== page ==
A day after taking a seat on the UN Human Rights Council, the government has updated UN High Commissioner for Human Rights Navi Pillay on recent political developments in the country, and the challenges “surrounding the division and balance of power between the three branches of government.”
The Ministry of Foreign Affairs said in a statement that Permanent Representative of the Maldives to the UN in Geneva Iruthisham Adam explained to the Council the Maldives was undergoing a democratic transition and was facing “many challenges and difficulties.”
“Many of the institutions, mechanisms and concepts introduced by the 2008 Constitution are new to the Maldives and all of us, including decision-makers and the general population, are still adapting and learning,” Adam said.
She noted that the government had invited the Inter Parliamentary Union (IPU) to assist in ensuring the separation of powers between the executive and legislature following recent political deadlocks, and added that the International Commission of Jurists (ICJ) had sent a high-level mission to the Maldives to strengthen judicial independence and accountability.
The Maldives delegation also requested the Council to work with the authorities in Myanmar/Burma to ensure the country’s elections in November were “fair and free and reflect the will of the people.”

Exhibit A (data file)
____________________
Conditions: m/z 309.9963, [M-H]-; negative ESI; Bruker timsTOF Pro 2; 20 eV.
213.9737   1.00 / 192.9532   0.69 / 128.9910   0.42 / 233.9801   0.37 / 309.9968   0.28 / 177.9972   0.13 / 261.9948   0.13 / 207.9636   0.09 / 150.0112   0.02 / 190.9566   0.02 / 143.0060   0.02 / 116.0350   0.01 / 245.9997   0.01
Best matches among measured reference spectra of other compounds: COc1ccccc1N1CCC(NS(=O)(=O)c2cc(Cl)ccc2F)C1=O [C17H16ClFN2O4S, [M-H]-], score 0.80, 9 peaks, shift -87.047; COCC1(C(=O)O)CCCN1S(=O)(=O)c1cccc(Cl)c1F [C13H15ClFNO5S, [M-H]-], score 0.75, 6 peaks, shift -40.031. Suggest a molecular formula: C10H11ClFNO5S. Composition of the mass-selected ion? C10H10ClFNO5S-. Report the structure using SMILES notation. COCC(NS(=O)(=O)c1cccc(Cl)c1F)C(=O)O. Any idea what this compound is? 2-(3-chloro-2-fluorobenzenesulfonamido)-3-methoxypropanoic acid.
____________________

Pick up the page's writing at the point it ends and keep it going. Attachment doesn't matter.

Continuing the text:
Press Secretary of the President, Mohamed Zuhair, observed that the Maldives faced its own human rights challenges domestically.
“One allegation many Maldivians are not aware of is human trafficking – the employment of cheap labour, and inhumane treatment of workers,” he said, adding that how to handle it “is one of our biggest [human rights] challenges.”
Minivan News recently reported that exploitation of foreign workers rivals fishing as the second most profitable sector of the Maldivian economy after tourism, according to conservative estimates of the number of Bangladeshi workers showing up at their commission in Male’ after being abandoned at the airport by unscrupulous employment agents.
“Certain sections of society treat their servants appallingly, whether they are Bangladeshi or Maldivian,” Zuhair noted, “but a lot of what is described as human trafficking is not happening intentionally. People obtain labour quotas for foreign workers, and then afterwards the workers fade into society.”
Zuhair noted that on one street corner in Male’, “every morning there are 300-400 Bangladeshis out moonlighting – it looks like a minor demonstration, and people have started calling it Bangladeshi corner.”
“Both sides are culpable,” he observed, suggesting there needed to be awareness programs, better legislation “and also a central point where the rules and regulations are available [for workers].
“Right now there is a split between immigration and the employment ministry – there should not be a split, and it doesn’t help,” Zuhair added.
The Maldives also faced other human rights maladies such as child molestation and civil rights, he noted.